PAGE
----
There is something particularly noxious about the attempted appropriation of the concept of free speech by Neo-Nazis, the KKK, and other groups whose speech seeks to forcibly exclude people of color and Jews from the public square through threats based on historical oppression and race-based violence, complete with the most vicious of iconography. Those who believe that the spewing of race-based hatred is antithetical to a diverse, democratic state are portrayed as liberal bullies for protesting the rhetoric. But as the civil sector, we should be clear about the tension that exists between the various claims to civil rights so we can respond appropriately.
To restate, for white supremacists, the rights of white people include the God-given and exclusive power to dominate others. So, by invoking their free speech rights, they even purport to seek conversation with others about their right to repress the human rights of those others. It is a curious argument, but supremacy is tautological, not logical.
Karel Vasak, director of UNESCO’s Division of Human Rights and Peace, wrote a now-famous essay categorizing human rights into three generations. The first generation concerns itself with civil and political rights—the right to life, equality before the law, freedom of speech, right to a fair trial, freedom of religion, and voting rights. Second-generation human rights are economic, social, and cultural in nature—the right to food, housing, work, health, and education. Finally, the newer rights, which are still developing, are third-generation rights, which Vasak labeled “rights of solidarity”—the right of self-determination, to a healthy environment, to peace, and “ownership of the common heritage of mankind [sic].”
Since these rights reflect a certain conception of community life, they can only be implemented by the combined efforts of everyone: individuals, states and other bodies, as well as public and private institutions. [emphasis added]
Alexis de Tocqueville in Democracy in America and Alexander Hamilton, James Madison, and John Jay, the authors of The Federalist Papers, the collection of essays promoting the U.S. Constitution, noted the expansion of voluntary associations, or public institutions, aka nonprofits, in the U.S. They did not assume these were a completely positive development for democracy nor that they should have unrestricted freedom, as at times these associations come together to do things that violate other people’s rights.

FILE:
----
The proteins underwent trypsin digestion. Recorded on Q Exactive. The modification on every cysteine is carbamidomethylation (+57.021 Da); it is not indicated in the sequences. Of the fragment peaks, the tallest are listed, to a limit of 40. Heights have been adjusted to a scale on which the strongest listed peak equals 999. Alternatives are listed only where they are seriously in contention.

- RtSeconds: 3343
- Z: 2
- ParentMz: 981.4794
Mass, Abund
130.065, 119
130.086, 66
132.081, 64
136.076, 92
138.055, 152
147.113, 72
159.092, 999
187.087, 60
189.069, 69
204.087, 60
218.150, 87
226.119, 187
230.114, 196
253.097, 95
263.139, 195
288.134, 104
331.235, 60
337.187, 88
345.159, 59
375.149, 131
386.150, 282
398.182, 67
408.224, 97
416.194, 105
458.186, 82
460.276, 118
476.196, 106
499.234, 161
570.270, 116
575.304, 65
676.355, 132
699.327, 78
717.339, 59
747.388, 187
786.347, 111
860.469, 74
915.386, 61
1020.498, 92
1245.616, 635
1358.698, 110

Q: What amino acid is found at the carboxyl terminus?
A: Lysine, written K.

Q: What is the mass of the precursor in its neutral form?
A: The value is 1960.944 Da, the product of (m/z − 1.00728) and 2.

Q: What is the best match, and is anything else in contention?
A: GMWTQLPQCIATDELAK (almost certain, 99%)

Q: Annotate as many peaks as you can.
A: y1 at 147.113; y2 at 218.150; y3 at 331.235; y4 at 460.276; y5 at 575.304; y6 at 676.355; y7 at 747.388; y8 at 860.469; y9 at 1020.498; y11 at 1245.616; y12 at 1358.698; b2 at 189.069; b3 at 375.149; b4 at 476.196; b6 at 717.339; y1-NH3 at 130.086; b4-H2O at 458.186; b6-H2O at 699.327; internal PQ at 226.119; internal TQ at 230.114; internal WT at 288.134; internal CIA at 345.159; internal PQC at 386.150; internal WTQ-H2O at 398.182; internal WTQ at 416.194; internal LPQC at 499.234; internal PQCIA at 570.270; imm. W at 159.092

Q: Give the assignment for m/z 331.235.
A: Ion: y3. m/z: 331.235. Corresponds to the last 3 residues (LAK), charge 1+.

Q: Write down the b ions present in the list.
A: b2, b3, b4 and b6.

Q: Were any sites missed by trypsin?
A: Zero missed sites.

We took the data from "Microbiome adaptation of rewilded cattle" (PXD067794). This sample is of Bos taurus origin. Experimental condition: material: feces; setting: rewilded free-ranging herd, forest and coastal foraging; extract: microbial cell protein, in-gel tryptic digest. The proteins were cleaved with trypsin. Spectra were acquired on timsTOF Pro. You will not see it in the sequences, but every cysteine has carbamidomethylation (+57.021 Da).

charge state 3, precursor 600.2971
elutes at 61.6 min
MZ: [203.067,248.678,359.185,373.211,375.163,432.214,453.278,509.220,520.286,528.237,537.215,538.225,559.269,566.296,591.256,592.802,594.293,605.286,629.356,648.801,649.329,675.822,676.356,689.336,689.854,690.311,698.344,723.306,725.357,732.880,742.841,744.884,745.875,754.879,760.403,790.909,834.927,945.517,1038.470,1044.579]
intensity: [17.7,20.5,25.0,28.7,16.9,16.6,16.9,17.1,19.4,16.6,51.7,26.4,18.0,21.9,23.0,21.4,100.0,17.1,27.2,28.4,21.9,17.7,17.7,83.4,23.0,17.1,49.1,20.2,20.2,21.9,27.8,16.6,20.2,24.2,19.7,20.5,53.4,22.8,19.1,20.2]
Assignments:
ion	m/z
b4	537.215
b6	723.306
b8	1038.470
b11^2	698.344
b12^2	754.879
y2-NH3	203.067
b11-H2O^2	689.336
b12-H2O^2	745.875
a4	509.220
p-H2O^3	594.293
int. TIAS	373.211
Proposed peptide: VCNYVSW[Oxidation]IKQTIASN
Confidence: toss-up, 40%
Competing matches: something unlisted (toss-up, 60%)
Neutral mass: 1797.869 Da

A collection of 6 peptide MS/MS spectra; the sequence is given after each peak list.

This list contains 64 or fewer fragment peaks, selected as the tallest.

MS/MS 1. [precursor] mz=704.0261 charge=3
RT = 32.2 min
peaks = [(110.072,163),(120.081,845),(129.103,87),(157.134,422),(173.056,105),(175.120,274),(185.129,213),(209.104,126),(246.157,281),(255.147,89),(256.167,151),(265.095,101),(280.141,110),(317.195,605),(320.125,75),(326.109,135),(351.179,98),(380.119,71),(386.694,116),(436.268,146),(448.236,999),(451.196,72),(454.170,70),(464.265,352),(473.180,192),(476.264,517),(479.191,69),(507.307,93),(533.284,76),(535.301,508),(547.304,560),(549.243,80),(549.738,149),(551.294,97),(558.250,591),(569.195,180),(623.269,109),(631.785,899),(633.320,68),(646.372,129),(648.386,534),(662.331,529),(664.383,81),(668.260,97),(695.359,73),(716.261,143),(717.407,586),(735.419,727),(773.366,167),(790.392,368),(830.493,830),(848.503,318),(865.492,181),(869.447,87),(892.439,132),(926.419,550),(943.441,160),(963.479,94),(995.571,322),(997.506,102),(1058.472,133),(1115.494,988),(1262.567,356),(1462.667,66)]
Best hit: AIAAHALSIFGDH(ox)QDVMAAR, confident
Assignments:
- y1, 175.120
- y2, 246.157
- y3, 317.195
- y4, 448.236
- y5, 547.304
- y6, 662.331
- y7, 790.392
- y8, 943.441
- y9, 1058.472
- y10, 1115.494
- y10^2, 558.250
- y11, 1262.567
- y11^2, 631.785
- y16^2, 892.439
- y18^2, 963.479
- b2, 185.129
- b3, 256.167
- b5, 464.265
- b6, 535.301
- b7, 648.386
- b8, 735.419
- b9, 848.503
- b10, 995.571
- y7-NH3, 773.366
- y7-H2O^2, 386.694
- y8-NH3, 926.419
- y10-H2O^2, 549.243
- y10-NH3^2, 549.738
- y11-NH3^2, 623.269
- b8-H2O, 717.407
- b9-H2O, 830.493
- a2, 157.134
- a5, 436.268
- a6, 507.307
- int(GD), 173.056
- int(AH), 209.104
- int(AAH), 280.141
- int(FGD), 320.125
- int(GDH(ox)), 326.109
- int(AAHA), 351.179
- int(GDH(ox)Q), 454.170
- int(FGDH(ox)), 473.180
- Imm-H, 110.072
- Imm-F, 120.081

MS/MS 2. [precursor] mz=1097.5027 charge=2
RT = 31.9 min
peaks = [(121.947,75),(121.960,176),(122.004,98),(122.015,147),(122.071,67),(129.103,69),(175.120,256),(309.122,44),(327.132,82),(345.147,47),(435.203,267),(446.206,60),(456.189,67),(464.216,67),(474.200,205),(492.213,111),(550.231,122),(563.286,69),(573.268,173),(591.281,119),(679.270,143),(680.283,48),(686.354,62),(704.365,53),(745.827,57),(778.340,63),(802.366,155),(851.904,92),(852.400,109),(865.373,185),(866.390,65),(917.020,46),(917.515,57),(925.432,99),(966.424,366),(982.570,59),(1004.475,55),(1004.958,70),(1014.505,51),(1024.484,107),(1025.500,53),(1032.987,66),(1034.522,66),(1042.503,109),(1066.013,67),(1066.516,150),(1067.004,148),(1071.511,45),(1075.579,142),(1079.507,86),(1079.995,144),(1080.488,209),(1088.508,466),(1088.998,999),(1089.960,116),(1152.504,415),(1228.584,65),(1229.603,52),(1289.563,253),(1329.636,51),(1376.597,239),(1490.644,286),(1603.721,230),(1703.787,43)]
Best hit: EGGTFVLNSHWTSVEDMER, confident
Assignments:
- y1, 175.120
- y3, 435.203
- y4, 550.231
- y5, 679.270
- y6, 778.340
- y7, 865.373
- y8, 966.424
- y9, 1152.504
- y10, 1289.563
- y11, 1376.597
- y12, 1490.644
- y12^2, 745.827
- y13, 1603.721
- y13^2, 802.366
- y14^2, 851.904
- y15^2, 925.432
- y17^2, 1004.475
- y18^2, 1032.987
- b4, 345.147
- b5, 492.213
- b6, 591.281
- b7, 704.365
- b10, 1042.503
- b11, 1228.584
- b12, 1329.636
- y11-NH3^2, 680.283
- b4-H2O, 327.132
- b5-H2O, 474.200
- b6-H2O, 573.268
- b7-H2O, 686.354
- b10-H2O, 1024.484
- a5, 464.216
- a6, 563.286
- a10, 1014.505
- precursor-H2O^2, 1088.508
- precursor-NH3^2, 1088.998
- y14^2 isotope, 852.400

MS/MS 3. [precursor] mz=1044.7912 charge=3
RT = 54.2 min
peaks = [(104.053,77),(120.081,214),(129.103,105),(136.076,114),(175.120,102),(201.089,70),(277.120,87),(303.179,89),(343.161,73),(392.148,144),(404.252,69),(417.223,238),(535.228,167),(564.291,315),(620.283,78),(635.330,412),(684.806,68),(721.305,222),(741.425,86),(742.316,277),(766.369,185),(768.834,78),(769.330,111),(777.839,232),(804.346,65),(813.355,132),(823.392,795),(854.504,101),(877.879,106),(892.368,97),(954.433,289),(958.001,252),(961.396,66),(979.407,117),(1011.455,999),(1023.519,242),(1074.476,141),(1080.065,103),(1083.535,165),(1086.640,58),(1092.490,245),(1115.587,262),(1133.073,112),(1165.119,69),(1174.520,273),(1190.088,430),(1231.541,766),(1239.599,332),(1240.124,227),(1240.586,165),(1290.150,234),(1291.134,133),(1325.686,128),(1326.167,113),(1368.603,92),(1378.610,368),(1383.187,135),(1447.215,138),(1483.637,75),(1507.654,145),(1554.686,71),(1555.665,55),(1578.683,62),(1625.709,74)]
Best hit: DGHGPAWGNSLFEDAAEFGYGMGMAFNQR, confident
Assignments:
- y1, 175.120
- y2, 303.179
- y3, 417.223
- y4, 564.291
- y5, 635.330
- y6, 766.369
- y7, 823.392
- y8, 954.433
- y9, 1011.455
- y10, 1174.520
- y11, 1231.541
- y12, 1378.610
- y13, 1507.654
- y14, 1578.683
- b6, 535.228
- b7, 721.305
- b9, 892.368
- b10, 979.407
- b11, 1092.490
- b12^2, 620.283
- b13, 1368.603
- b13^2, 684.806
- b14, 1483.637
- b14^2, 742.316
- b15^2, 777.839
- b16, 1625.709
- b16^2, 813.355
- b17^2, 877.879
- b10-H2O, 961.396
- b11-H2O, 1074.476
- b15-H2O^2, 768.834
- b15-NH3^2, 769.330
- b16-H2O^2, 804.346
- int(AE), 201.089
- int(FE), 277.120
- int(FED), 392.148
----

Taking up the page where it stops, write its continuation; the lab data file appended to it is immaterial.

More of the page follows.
So, the right to the public square is not absolute. It is mitigated by the rights of others to life and equality, including of the public square. This poses a challenge for democratic governments facing voluntary associations that are racist and destructive.
Clearly, the history of democracy is about the fight for the public square—who speaks and who doesn’t, whose issues matter and whose are marginalized, who can congregate and who is intimidated. What happens when the government does not step in to ensure peace and order, and may even instead stoke chaos and entropy? Can we rely on public opinion and counter-demonstrations, using constructive, unifying speech to counter destructive, segregating speech? And what is the role of nonprofits? Vasak offered direction when he wrote,
The task now facing human rights organizations, which have grown in number over the years, is not so much to draft new texts as to see that existing texts are applied and respected.
Nonprofits are, in essence, stewards of the public square. Underneath our obvious fights for access to and equity in education, health, and human services is the implicit demand for access to and equity in the public square.
White supremacists are forthright about their strategy. KQED’s John Sepulvado and Bert Johnson, reporting on the Berkeley rally, wrote, “For leaders of this white nationalist movement, the April 15 ‘Battle of Berkeley’ was a self-described test run to see just how far they could push the bounds of protesting, or their access to and dominance of the public square, according to numerous public statements from members of the white supremacist movement.”
Writing for Quartz, Christine Mahoney wrote that the Charlottesville rally was not about exercising the right of free speech as much as it was about suppressing that right for others: